With this setup, you would not need a separate storage unit for nights and cloudy days, the solar cells themselves would supply the needed energy during the off hours. The current prototype can use four hours of sunlight to power a laptop for two hours. While that may not sound like much when compared to the solar textiles, keep in mind an LED uses much less power than a Macbook.

They are looking to improve upon their current design, which uses off the shelf parts with thinner photovoltaics and carbon-based storage and structure.

Self-Recharging Cell Phones

Photo Credit: Phys.org

Most cell and smart phones these days use LED screens, which are a step above the old LCD screens in that they use individual light emitting diodes to back-light a traditional LCD screen. While these are was more efficient than a traditional back-lit LCD, there are still a lot of downsides. Enter OLEDs, or Organic LEDs. No, they aren’t grown on a farm in Vermont; the “organic” means that they are carbon based. OLEDs can use the diodes themselves to create the red, green and blue screens use to give their amazing pictures, so there is no need for the liquid crystal screen or a back-light, they handle everything on their own.

But there are some downsides to this great new technology; one is that the blue OLEDs have only a fraction the lifespan of the red and green. The other is that they lose roughly 64% of the light they generate out the sides, which means 64% of the power you are using is lighting the interior of the phone (or eventually TV), which is wasteful by anyone’s standard.

So some brilliant people at the University of Cambridge came up with a solution; line the edges with solar cells and recoup that lost light. They also integrated the whole thing with a thin-film supercapacitor so that the captured light could be immediately stored. Now, it’s not an entirely closed system; you will still be losing 36% of the light out the front, and the current ceiling on the photovoltaics is 11% efficiency, meaning that 89% of that 64% is still lost (it is not converted into electricity), but they are looking for ways to increase that efficiency, including ways of turning kinetic energy into power.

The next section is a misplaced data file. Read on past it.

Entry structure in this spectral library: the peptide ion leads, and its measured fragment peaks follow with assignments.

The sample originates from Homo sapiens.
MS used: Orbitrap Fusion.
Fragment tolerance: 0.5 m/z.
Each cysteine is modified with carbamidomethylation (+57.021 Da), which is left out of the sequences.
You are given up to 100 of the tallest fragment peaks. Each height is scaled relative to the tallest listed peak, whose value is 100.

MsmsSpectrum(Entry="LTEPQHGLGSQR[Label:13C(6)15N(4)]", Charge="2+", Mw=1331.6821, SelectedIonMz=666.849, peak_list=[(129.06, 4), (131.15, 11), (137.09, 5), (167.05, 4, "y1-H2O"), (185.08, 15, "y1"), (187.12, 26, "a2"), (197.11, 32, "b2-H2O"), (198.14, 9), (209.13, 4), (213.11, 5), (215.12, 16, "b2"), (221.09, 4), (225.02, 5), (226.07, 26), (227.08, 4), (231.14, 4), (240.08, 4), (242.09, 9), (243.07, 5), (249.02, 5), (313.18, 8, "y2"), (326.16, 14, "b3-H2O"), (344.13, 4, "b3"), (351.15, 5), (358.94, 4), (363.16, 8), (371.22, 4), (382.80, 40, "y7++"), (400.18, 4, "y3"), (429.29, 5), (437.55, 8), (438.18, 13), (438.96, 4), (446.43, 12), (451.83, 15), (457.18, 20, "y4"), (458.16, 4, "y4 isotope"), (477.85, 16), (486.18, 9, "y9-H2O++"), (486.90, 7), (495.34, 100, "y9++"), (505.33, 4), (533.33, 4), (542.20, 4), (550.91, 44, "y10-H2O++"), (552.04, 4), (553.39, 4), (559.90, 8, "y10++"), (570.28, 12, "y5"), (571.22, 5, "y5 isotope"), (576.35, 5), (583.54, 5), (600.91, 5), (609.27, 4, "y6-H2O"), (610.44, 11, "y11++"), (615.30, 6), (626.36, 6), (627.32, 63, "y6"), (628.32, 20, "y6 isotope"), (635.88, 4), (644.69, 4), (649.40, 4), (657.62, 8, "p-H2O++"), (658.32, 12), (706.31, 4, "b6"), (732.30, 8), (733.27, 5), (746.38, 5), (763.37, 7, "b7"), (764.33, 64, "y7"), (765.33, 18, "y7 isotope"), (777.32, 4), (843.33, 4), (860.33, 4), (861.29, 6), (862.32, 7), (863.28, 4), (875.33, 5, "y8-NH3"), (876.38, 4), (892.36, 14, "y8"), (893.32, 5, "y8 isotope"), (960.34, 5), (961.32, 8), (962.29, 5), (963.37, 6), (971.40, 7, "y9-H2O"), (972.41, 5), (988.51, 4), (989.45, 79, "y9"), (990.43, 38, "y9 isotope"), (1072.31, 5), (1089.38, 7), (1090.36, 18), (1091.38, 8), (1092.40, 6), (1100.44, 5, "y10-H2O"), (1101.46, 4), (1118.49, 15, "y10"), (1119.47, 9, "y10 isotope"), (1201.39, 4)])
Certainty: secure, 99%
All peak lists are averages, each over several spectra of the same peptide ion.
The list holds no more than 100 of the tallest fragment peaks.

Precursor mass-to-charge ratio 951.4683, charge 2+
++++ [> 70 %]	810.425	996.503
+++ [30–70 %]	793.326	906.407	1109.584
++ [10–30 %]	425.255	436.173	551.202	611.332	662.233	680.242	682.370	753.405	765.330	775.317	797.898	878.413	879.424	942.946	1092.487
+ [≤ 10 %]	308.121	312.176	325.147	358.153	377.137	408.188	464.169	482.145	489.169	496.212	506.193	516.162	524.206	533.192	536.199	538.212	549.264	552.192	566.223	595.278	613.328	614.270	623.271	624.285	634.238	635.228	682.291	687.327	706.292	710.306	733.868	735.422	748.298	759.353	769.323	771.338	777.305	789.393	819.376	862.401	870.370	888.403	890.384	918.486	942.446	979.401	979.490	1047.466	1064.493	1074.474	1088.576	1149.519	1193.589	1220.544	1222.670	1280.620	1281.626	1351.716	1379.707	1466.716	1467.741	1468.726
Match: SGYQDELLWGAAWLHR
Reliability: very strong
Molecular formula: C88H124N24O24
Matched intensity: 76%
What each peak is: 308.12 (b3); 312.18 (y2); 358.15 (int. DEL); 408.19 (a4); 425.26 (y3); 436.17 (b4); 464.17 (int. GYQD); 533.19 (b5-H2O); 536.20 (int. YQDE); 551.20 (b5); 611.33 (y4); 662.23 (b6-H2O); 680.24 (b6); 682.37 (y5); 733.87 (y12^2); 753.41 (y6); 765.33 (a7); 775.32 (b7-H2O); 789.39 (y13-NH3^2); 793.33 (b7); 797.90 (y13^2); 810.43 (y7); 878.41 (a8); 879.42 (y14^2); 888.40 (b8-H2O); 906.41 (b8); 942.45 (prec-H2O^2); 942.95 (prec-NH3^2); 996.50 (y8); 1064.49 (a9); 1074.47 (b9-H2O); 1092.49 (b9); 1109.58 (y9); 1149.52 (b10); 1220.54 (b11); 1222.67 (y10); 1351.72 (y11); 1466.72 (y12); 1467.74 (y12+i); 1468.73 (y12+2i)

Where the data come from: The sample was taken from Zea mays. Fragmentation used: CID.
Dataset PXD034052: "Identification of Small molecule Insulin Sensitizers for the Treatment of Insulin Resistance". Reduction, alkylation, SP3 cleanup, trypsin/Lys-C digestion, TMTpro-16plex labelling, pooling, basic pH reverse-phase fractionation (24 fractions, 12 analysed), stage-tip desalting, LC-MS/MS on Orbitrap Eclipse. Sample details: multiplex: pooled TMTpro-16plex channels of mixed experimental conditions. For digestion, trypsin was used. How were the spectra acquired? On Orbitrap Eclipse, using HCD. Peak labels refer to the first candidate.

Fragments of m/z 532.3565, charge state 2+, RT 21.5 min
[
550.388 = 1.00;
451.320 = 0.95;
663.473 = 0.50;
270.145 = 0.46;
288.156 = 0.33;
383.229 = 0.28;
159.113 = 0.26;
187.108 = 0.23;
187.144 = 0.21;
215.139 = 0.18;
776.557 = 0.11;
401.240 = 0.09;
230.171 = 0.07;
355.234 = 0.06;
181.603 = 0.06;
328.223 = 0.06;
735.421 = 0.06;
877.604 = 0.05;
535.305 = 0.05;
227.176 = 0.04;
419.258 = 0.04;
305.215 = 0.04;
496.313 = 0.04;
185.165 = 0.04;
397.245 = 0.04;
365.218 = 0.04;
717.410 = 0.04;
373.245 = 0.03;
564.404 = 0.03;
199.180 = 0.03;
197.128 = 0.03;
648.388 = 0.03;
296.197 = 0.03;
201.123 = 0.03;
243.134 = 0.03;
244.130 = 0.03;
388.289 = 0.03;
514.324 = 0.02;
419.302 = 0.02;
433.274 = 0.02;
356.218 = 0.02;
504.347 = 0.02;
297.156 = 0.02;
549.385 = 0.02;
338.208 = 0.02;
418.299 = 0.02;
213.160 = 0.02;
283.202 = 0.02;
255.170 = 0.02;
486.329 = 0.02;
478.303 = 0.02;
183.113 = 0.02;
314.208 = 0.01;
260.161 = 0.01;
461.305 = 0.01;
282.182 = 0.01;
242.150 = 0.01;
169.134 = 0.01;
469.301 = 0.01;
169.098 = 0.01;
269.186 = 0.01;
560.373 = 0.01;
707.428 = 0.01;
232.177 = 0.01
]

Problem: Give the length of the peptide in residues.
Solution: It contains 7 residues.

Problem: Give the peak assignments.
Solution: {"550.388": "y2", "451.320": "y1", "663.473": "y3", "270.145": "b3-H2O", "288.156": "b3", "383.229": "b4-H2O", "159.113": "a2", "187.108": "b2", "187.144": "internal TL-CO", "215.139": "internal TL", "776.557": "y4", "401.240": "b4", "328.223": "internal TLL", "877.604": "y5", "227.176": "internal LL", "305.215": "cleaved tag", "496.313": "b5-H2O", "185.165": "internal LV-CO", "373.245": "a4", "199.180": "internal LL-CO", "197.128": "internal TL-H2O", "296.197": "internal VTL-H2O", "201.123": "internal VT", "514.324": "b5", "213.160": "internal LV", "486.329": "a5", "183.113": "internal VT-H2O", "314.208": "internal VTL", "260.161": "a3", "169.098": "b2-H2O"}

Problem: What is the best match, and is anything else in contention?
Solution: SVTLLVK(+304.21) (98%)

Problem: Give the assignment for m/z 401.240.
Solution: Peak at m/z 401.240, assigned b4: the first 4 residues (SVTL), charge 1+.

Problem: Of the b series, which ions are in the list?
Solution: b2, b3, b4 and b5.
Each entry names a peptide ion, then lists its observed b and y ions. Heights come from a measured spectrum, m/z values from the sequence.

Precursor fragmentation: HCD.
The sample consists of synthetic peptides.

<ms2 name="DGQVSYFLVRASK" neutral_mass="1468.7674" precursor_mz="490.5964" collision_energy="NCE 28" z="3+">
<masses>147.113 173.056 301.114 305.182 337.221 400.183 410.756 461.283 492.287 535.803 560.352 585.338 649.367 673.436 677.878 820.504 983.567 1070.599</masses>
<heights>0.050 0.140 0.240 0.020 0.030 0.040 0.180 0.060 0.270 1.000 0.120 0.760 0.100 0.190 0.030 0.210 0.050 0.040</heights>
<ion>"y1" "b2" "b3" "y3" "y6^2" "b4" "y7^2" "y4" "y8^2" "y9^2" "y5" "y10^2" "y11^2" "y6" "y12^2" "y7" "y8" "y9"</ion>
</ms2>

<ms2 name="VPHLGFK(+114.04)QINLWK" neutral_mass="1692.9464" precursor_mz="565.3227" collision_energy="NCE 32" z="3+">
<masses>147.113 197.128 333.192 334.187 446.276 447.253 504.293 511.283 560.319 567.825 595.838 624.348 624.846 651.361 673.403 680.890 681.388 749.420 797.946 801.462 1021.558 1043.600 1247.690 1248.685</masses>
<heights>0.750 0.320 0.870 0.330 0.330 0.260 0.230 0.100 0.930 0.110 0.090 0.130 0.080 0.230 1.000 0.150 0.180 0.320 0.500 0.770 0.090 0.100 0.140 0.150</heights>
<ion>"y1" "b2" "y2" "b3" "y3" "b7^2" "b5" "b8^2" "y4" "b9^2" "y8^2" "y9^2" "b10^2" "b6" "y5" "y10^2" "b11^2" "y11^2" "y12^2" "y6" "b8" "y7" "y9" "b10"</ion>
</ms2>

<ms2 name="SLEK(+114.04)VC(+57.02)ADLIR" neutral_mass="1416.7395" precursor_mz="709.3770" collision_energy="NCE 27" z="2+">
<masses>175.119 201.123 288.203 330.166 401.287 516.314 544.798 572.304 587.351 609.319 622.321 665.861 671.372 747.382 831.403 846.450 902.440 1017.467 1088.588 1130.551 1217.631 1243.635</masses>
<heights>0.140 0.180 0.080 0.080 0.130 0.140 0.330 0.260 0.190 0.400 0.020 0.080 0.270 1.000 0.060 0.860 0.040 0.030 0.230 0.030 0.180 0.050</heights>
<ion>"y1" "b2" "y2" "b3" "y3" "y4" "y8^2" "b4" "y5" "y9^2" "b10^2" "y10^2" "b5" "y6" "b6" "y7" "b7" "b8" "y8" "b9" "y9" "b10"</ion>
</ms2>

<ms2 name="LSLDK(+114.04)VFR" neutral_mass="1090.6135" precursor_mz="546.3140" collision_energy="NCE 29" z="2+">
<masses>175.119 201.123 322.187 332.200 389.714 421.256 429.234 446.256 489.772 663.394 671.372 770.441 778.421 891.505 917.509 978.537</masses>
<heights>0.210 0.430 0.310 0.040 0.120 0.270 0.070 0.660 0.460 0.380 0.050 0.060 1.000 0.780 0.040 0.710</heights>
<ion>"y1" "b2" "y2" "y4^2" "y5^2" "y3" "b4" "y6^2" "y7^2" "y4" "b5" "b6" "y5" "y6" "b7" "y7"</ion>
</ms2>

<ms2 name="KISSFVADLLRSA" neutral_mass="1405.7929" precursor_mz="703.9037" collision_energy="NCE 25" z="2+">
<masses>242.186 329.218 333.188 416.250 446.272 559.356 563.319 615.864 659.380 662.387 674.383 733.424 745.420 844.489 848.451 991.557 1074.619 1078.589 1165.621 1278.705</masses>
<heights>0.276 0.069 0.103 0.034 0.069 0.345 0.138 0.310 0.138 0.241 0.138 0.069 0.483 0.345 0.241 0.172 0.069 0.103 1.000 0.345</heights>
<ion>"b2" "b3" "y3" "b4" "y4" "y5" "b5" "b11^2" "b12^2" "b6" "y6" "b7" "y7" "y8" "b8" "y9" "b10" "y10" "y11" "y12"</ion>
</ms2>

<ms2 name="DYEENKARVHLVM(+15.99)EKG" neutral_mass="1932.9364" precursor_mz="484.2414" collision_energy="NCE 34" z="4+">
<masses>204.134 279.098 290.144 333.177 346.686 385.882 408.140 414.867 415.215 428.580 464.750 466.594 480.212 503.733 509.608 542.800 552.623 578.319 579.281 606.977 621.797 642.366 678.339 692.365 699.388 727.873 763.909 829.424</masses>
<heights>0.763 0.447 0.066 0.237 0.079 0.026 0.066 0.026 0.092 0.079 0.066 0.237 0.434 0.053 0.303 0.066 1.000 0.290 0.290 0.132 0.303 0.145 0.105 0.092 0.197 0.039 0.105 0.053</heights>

We may some day soon have ultra efficient phones that will allow us to watch day’s worth of TV on our phones without recharging. At least the phones will be efficient.

Solar “Traps”

Photo Credit: Materialica/Yan Yao

Speaking of increasing efficiency… But first, an aside. have you ever been to the Capitol Building in Washington DC? Or maybe the Parthenon? There is a little trick you can play while you’re there; go to one side of the dome and have a friend go to the other, then whisper something. The circular shape allows the sound waves to travel along the perimeter without interruption, and as a result, your friend can hear you just fine. It’s called a “Whispering Gallery.”

But what do domes and sound waves have to do with solar collectors?

Well, first off, while light is a particle, it is also a wave, as Einstein told us. This is good news, because waves do cool things, like travel around domes really well. Researchers at Stanford discovered that by making nanoparticle “shells” out of silica (essentially glass), they could create miniature whispering galleries that work for light the way domes work for sound, recirculating the light and preventing it from scattering around. This means that the surface holds onto the light, which obviously is a good thing if you are trying to use that light to, say, create electricity.

The light deposits energy inside the shell as it circles around inside, and they have found that by layering the shells, they can absorb 75% of the light that hits the surface. That is way better than traditional solar cells that are often highly reflective, and the nanoshells require less time to absorb a useable amount of energy and can use a fraction of the thickness of traditional photovoltaics. The best part is that they use readily available materials to produce; essentially sand. Now if someone could come up with a way to use the sun and sand in a single application…

The Solar Sinter

Photo Credit:Kayser

How is that for a setup? Markus Kayser developed a machine that uses the two most abundant resources in the desert to build objects; the sun and the sand. It is effectively a 3D printer that uses the sun to melt sand into glass and render 3D digital models into real-world glass sculptures. This video shows it at work and trumps every vinegar volcano and potato battery ever constructed in a home lab…

Typical 3D printers use resin and lasers to generate real-world renderings of computer generated models. The solar sinter uses the sun to create the “Laser” as well as solar panels to power the electrical components, like the computer that drives it.

It takes a while to run, but nothing free ever comes easy. Its current design requires some human interaction, but no doubt with some time, they could completely automate it and generate prototypes for free using deserts

or maybe they could just make some really cool art in the greenest way imaginable.